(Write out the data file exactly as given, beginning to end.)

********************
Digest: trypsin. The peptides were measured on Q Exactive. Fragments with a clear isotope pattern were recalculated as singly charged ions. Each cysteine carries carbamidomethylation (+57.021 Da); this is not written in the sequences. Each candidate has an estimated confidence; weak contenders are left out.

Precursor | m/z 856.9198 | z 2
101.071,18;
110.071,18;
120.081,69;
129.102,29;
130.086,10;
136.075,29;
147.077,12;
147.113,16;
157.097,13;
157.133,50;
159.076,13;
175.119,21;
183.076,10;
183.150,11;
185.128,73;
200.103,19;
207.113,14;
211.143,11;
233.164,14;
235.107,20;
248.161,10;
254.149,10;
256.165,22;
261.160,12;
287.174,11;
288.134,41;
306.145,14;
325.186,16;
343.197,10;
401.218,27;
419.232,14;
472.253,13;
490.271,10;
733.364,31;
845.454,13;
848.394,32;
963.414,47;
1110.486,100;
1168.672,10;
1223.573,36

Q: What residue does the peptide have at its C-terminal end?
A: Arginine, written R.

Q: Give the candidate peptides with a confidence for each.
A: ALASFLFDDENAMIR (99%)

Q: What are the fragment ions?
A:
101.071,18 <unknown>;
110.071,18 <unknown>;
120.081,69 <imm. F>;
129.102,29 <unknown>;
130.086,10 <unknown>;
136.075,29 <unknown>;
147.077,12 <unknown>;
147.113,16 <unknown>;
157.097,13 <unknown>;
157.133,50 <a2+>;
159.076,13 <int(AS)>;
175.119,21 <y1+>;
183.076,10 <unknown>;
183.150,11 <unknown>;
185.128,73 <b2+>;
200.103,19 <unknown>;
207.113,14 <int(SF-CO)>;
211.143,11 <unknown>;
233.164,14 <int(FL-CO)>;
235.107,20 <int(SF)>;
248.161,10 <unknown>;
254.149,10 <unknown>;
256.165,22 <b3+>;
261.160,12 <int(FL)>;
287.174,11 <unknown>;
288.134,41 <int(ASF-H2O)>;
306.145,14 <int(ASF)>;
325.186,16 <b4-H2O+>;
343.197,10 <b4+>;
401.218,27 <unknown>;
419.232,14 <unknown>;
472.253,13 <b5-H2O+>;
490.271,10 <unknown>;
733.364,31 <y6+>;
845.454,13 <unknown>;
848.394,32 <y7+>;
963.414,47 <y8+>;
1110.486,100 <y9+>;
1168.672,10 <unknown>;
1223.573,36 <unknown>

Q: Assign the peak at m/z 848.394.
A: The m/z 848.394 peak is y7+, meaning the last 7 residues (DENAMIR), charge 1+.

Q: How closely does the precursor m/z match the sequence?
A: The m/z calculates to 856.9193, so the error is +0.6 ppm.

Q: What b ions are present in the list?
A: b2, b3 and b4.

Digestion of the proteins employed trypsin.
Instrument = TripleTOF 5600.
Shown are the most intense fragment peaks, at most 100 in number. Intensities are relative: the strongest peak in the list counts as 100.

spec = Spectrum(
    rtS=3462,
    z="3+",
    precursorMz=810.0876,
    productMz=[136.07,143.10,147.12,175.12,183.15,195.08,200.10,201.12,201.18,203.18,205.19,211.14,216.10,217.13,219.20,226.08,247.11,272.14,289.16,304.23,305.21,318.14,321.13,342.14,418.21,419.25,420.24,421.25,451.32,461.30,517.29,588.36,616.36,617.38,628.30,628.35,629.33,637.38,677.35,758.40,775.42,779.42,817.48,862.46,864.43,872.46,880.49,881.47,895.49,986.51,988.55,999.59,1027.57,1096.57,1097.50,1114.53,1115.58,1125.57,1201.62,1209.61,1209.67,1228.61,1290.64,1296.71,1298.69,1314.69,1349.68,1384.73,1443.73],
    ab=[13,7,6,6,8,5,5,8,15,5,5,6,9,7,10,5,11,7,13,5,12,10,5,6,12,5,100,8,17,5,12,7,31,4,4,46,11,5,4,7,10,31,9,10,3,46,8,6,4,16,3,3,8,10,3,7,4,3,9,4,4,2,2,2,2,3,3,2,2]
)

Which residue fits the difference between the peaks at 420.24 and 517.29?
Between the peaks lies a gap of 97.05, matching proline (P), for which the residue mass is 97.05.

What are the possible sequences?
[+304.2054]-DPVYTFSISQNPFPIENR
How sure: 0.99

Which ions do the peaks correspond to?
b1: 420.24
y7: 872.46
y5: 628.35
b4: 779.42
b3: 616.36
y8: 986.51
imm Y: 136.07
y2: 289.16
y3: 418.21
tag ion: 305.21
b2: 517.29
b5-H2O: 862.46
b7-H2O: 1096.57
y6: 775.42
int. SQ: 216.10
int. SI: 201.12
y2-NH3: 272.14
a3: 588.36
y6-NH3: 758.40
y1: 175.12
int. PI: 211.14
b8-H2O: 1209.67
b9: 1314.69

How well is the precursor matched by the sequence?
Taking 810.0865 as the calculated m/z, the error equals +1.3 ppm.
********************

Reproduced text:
Digest: trypsin. The peptides were measured on Q Exactive. Fragments with a clear isotope pattern were recalculated as singly charged ions. Each cysteine carries carbamidomethylation (+57.021 Da); this is not written in the sequences. Each candidate has an estimated confidence; weak contenders are left out.

Precursor | m/z 856.9198 | z 2
101.071,18;
110.071,18;
120.081,69;
129.102,29;
130.086,10;
136.075,29;
147.077,12;
147.113,16;
157.097,13;
157.133,50;
159.076,13;
175.119,21;
183.076,10;
183.150,11;
185.128,73;
200.103,19;
207.113,14;
211.143,11;
233.164,14;
235.107,20;
248.161,10;
254.149,10;
256.165,22;
261.160,12;
287.174,11;
288.134,41;
306.145,14;
325.186,16;
343.197,10;
401.218,27;
419.232,14;
472.253,13;
490.271,10;
733.364,31;
845.454,13;
848.394,32;
963.414,47;
1110.486,100;
1168.672,10;
1223.573,36

Q: What residue does the peptide have at its C-terminal end?
A: Arginine, written R.

Q: Give the candidate peptides with a confidence for each.
A: ALASFLFDDENAMIR (99%)

Q: What are the fragment ions?
A:
101.071,18 <unknown>;
110.071,18 <unknown>;
120.081,69 <imm. F>;
129.102,29 <unknown>;
130.086,10 <unknown>;
136.075,29 <unknown>;
147.077,12 <unknown>;
147.113,16 <unknown>;
157.097,13 <unknown>;
157.133,50 <a2+>;
159.076,13 <int(AS)>;
175.119,21 <y1+>;
183.076,10 <unknown>;
183.150,11 <unknown>;
185.128,73 <b2+>;
200.103,19 <unknown>;
207.113,14 <int(SF-CO)>;
211.143,11 <unknown>;
233.164,14 <int(FL-CO)>;
235.107,20 <int(SF)>;
248.161,10 <unknown>;
254.149,10 <unknown>;
256.165,22 <b3+>;
261.160,12 <int(FL)>;
287.174,11 <unknown>;
288.134,41 <int(ASF-H2O)>;
306.145,14 <int(ASF)>;
325.186,16 <b4-H2O+>;
343.197,10 <b4+>;
401.218,27 <unknown>;
419.232,14 <unknown>;
472.253,13 <b5-H2O+>;
490.271,10 <unknown>;
733.364,31 <y6+>;
845.454,13 <unknown>;
848.394,32 <y7+>;
963.414,47 <y8+>;
1110.486,100 <y9+>;
1168.672,10 <unknown>;
1223.573,36 <unknown>

Q: Assign the peak at m/z 848.394.
A: The m/z 848.394 peak is y7+, meaning the last 7 residues (DENAMIR), charge 1+.

Q: How closely does the precursor m/z match the sequence?
A: The m/z calculates to 856.9193, so the error is +0.6 ppm.

Q: What b ions are present in the list?
A: b2, b3 and b4.

Digestion of the proteins employed trypsin.
Instrument = TripleTOF 5600.
Shown are the most intense fragment peaks, at most 100 in number. Intensities are relative: the strongest peak in the list counts as 100.

spec = Spectrum(
    rtS=3462,
    z="3+",
    precursorMz=810.0876,
    productMz=[136.07,143.10,147.12,175.12,183.15,195.08,200.10,201.12,201.18,203.18,205.19,211.14,216.10,217.13,219.20,226.08,247.11,272.14,289.16,304.23,305.21,318.14,321.13,342.14,418.21,419.25,420.24,421.25,451.32,461.30,517.29,588.36,616.36,617.38,628.30,628.35,629.33,637.38,677.35,758.40,775.42,779.42,817.48,862.46,864.43,872.46,880.49,881.47,895.49,986.51,988.55,999.59,1027.57,1096.57,1097.50,1114.53,1115.58,1125.57,1201.62,1209.61,1209.67,1228.61,1290.64,1296.71,1298.69,1314.69,1349.68,1384.73,1443.73],
    ab=[13,7,6,6,8,5,5,8,15,5,5,6,9,7,10,5,11,7,13,5,12,10,5,6,12,5,100,8,17,5,12,7,31,4,4,46,11,5,4,7,10,31,9,10,3,46,8,6,4,16,3,3,8,10,3,7,4,3,9,4,4,2,2,2,2,3,3,2,2]
)

Which residue fits the difference between the peaks at 420.24 and 517.29?
Between the peaks lies a gap of 97.05, matching proline (P), for which the residue mass is 97.05.

What are the possible sequences?
[+304.2054]-DPVYTFSISQNPFPIENR
How sure: 0.99

Which ions do the peaks correspond to?
b1: 420.24
y7: 872.46
y5: 628.35
b4: 779.42
b3: 616.36
y8: 986.51
imm Y: 136.07
y2: 289.16
y3: 418.21
tag ion: 305.21
b2: 517.29
b5-H2O: 862.46
b7-H2O: 1096.57
y6: 775.42
int. SQ: 216.10
int. SI: 201.12
y2-NH3: 272.14
a3: 588.36
y6-NH3: 758.40
y1: 175.12
int. PI: 211.14
b8-H2O: 1209.67
b9: 1314.69

How well is the precursor matched by the sequence?
Taking 810.0865 as the calculated m/z, the error equals +1.3 ppm.